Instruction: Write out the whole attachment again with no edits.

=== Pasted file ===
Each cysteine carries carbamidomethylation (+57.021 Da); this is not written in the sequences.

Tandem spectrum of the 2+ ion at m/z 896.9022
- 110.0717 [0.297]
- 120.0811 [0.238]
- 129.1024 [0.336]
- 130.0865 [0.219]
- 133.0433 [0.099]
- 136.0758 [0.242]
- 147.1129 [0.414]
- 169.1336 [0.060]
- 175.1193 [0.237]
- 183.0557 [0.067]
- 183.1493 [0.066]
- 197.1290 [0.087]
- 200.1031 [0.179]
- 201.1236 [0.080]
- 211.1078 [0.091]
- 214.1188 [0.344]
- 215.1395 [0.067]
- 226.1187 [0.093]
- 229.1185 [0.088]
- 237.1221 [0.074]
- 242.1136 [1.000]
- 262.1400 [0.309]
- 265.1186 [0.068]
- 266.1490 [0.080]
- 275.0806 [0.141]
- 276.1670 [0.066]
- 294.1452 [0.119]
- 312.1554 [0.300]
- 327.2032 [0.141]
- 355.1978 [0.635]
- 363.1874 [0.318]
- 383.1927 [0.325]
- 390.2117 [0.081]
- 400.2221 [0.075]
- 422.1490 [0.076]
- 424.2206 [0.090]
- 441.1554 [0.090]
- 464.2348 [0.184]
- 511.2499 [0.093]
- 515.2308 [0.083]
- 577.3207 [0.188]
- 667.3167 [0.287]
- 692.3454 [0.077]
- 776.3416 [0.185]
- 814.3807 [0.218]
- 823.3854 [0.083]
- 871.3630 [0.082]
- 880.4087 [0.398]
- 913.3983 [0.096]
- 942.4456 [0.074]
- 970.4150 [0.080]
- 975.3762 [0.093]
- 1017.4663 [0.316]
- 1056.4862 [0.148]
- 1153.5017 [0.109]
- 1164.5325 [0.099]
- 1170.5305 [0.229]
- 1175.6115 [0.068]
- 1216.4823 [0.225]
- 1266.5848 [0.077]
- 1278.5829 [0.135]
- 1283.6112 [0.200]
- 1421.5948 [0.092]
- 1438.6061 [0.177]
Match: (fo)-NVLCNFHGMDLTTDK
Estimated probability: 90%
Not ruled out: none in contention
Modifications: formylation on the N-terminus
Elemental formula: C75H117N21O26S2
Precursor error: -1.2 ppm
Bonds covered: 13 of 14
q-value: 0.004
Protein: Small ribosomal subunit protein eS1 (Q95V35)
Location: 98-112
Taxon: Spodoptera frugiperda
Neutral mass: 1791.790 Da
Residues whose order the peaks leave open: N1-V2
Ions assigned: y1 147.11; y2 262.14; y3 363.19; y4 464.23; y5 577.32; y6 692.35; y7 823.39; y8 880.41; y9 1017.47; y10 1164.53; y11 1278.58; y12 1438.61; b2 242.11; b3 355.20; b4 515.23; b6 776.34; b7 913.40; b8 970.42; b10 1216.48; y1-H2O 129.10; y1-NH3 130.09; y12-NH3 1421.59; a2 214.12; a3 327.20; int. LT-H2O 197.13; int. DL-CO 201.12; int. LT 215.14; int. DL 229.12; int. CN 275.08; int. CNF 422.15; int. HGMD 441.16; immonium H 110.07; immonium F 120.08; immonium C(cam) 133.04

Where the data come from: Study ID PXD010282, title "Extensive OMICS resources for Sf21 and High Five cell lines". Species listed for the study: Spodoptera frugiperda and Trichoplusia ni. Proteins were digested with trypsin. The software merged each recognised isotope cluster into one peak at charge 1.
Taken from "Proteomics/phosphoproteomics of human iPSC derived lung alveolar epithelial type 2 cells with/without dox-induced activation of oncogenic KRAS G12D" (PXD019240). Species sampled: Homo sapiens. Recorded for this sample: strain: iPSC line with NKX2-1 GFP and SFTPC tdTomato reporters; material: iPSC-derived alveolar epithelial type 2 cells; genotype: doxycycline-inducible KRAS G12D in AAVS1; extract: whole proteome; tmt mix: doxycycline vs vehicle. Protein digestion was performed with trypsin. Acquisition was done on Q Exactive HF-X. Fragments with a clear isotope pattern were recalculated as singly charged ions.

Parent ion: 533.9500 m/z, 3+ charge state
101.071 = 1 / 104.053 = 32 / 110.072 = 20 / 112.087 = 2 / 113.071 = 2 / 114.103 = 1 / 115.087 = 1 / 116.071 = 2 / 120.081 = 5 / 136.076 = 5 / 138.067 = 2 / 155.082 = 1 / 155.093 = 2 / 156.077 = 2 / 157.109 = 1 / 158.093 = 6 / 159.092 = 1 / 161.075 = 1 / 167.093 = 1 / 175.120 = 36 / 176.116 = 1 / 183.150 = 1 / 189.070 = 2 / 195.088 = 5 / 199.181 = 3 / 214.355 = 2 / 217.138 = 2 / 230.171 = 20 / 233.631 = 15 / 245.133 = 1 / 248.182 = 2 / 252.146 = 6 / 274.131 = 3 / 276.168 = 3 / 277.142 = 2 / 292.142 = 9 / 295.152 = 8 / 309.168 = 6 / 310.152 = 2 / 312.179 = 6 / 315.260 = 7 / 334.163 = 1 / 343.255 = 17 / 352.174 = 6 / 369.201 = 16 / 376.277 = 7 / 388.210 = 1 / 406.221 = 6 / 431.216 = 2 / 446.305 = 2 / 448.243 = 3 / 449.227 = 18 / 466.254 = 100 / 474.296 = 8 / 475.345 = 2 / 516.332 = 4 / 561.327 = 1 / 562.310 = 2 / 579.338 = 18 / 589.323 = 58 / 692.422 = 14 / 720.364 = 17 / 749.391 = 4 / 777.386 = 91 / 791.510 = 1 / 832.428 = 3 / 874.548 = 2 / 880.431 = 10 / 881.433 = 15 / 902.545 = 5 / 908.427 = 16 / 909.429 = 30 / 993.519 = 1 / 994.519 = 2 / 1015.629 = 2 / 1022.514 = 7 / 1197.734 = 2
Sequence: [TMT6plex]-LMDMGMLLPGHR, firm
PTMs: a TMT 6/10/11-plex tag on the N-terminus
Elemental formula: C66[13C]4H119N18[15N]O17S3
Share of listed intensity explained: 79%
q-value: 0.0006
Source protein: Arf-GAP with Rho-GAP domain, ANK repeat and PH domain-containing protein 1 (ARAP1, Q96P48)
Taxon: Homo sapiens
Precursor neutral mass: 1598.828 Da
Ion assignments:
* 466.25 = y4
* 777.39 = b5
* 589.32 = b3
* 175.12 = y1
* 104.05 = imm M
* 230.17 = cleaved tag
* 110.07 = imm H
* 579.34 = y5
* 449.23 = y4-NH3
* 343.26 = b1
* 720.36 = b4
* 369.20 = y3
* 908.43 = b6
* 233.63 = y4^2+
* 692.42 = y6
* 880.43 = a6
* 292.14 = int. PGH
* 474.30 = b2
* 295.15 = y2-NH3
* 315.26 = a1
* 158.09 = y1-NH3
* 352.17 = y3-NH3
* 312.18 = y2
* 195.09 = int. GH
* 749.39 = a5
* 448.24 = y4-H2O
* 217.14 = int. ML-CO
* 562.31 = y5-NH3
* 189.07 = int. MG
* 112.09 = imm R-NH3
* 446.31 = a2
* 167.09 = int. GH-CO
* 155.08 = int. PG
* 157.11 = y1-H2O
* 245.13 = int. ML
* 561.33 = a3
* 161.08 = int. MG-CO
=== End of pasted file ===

Each cysteine carries carbamidomethylation (+57.021 Da); this is not written in the sequences.

Tandem spectrum of the 2+ ion at m/z 896.9022
- 110.0717 [0.297]
- 120.0811 [0.238]
- 129.1024 [0.336]
- 130.0865 [0.219]
- 133.0433 [0.099]
- 136.0758 [0.242]
- 147.1129 [0.414]
- 169.1336 [0.060]
- 175.1193 [0.237]
- 183.0557 [0.067]
- 183.1493 [0.066]
- 197.1290 [0.087]
- 200.1031 [0.179]
- 201.1236 [0.080]
- 211.1078 [0.091]
- 214.1188 [0.344]
- 215.1395 [0.067]
- 226.1187 [0.093]
- 229.1185 [0.088]
- 237.1221 [0.074]
- 242.1136 [1.000]
- 262.1400 [0.309]
- 265.1186 [0.068]
- 266.1490 [0.080]
- 275.0806 [0.141]
- 276.1670 [0.066]
- 294.1452 [0.119]
- 312.1554 [0.300]
- 327.2032 [0.141]
- 355.1978 [0.635]
- 363.1874 [0.318]
- 383.1927 [0.325]
- 390.2117 [0.081]
- 400.2221 [0.075]
- 422.1490 [0.076]
- 424.2206 [0.090]
- 441.1554 [0.090]
- 464.2348 [0.184]
- 511.2499 [0.093]
- 515.2308 [0.083]
- 577.3207 [0.188]
- 667.3167 [0.287]
- 692.3454 [0.077]
- 776.3416 [0.185]
- 814.3807 [0.218]
- 823.3854 [0.083]
- 871.3630 [0.082]
- 880.4087 [0.398]
- 913.3983 [0.096]
- 942.4456 [0.074]
- 970.4150 [0.080]
- 975.3762 [0.093]
- 1017.4663 [0.316]
- 1056.4862 [0.148]
- 1153.5017 [0.109]
- 1164.5325 [0.099]
- 1170.5305 [0.229]
- 1175.6115 [0.068]
- 1216.4823 [0.225]
- 1266.5848 [0.077]
- 1278.5829 [0.135]
- 1283.6112 [0.200]
- 1421.5948 [0.092]
- 1438.6061 [0.177]
Match: (fo)-NVLCNFHGMDLTTDK
Estimated probability: 90%
Not ruled out: none in contention
Modifications: formylation on the N-terminus
Elemental formula: C75H117N21O26S2
Precursor error: -1.2 ppm
Bonds covered: 13 of 14
q-value: 0.004
Protein: Small ribosomal subunit protein eS1 (Q95V35)
Location: 98-112
Taxon: Spodoptera frugiperda
Neutral mass: 1791.790 Da
Residues whose order the peaks leave open: N1-V2
Ions assigned: y1 147.11; y2 262.14; y3 363.19; y4 464.23; y5 577.32; y6 692.35; y7 823.39; y8 880.41; y9 1017.47; y10 1164.53; y11 1278.58; y12 1438.61; b2 242.11; b3 355.20; b4 515.23; b6 776.34; b7 913.40; b8 970.42; b10 1216.48; y1-H2O 129.10; y1-NH3 130.09; y12-NH3 1421.59; a2 214.12; a3 327.20; int. LT-H2O 197.13; int. DL-CO 201.12; int. LT 215.14; int. DL 229.12; int. CN 275.08; int. CNF 422.15; int. HGMD 441.16; immonium H 110.07; immonium F 120.08; immonium C(cam) 133.04

Where the data come from: Study ID PXD010282, title "Extensive OMICS resources for Sf21 and High Five cell lines". Species listed for the study: Spodoptera frugiperda and Trichoplusia ni. Proteins were digested with trypsin. The software merged each recognised isotope cluster into one peak at charge 1.
Taken from "Proteomics/phosphoproteomics of human iPSC derived lung alveolar epithelial type 2 cells with/without dox-induced activation of oncogenic KRAS G12D" (PXD019240). Species sampled: Homo sapiens. Recorded for this sample: strain: iPSC line with NKX2-1 GFP and SFTPC tdTomato reporters; material: iPSC-derived alveolar epithelial type 2 cells; genotype: doxycycline-inducible KRAS G12D in AAVS1; extract: whole proteome; tmt mix: doxycycline vs vehicle. Protein digestion was performed with trypsin. Acquisition was done on Q Exactive HF-X. Fragments with a clear isotope pattern were recalculated as singly charged ions.

Parent ion: 533.9500 m/z, 3+ charge state
101.071 = 1 / 104.053 = 32 / 110.072 = 20 / 112.087 = 2 / 113.071 = 2 / 114.103 = 1 / 115.087 = 1 / 116.071 = 2 / 120.081 = 5 / 136.076 = 5 / 138.067 = 2 / 155.082 = 1 / 155.093 = 2 / 156.077 = 2 / 157.109 = 1 / 158.093 = 6 / 159.092 = 1 / 161.075 = 1 / 167.093 = 1 / 175.120 = 36 / 176.116 = 1 / 183.150 = 1 / 189.070 = 2 / 195.088 = 5 / 199.181 = 3 / 214.355 = 2 / 217.138 = 2 / 230.171 = 20 / 233.631 = 15 / 245.133 = 1 / 248.182 = 2 / 252.146 = 6 / 274.131 = 3 / 276.168 = 3 / 277.142 = 2 / 292.142 = 9 / 295.152 = 8 / 309.168 = 6 / 310.152 = 2 / 312.179 = 6 / 315.260 = 7 / 334.163 = 1 / 343.255 = 17 / 352.174 = 6 / 369.201 = 16 / 376.277 = 7 / 388.210 = 1 / 406.221 = 6 / 431.216 = 2 / 446.305 = 2 / 448.243 = 3 / 449.227 = 18 / 466.254 = 100 / 474.296 = 8 / 475.345 = 2 / 516.332 = 4 / 561.327 = 1 / 562.310 = 2 / 579.338 = 18 / 589.323 = 58 / 692.422 = 14 / 720.364 = 17 / 749.391 = 4 / 777.386 = 91 / 791.510 = 1 / 832.428 = 3 / 874.548 = 2 / 880.431 = 10 / 881.433 = 15 / 902.545 = 5 / 908.427 = 16 / 909.429 = 30 / 993.519 = 1 / 994.519 = 2 / 1015.629 = 2 / 1022.514 = 7 / 1197.734 = 2
Sequence: [TMT6plex]-LMDMGMLLPGHR, firm
PTMs: a TMT 6/10/11-plex tag on the N-terminus
Elemental formula: C66[13C]4H119N18[15N]O17S3
Share of listed intensity explained: 79%
q-value: 0.0006
Source protein: Arf-GAP with Rho-GAP domain, ANK repeat and PH domain-containing protein 1 (ARAP1, Q96P48)
Taxon: Homo sapiens
Precursor neutral mass: 1598.828 Da
Ion assignments:
* 466.25 = y4
* 777.39 = b5
* 589.32 = b3
* 175.12 = y1
* 104.05 = imm M
* 230.17 = cleaved tag
* 110.07 = imm H
* 579.34 = y5
* 449.23 = y4-NH3
* 343.26 = b1
* 720.36 = b4
* 369.20 = y3
* 908.43 = b6
* 233.63 = y4^2+
* 692.42 = y6
* 880.43 = a6
* 292.14 = int. PGH
* 474.30 = b2
* 295.15 = y2-NH3
* 315.26 = a1
* 158.09 = y1-NH3
* 352.17 = y3-NH3
* 312.18 = y2
* 195.09 = int. GH
* 749.39 = a5
* 448.24 = y4-H2O
* 217.14 = int. ML-CO
* 562.31 = y5-NH3
* 189.07 = int. MG
* 112.09 = imm R-NH3
* 446.31 = a2
* 167.09 = int. GH-CO
* 155.08 = int. PG
* 157.11 = y1-H2O
* 245.13 = int. ML
* 561.33 = a3
* 161.08 = int. MG-CO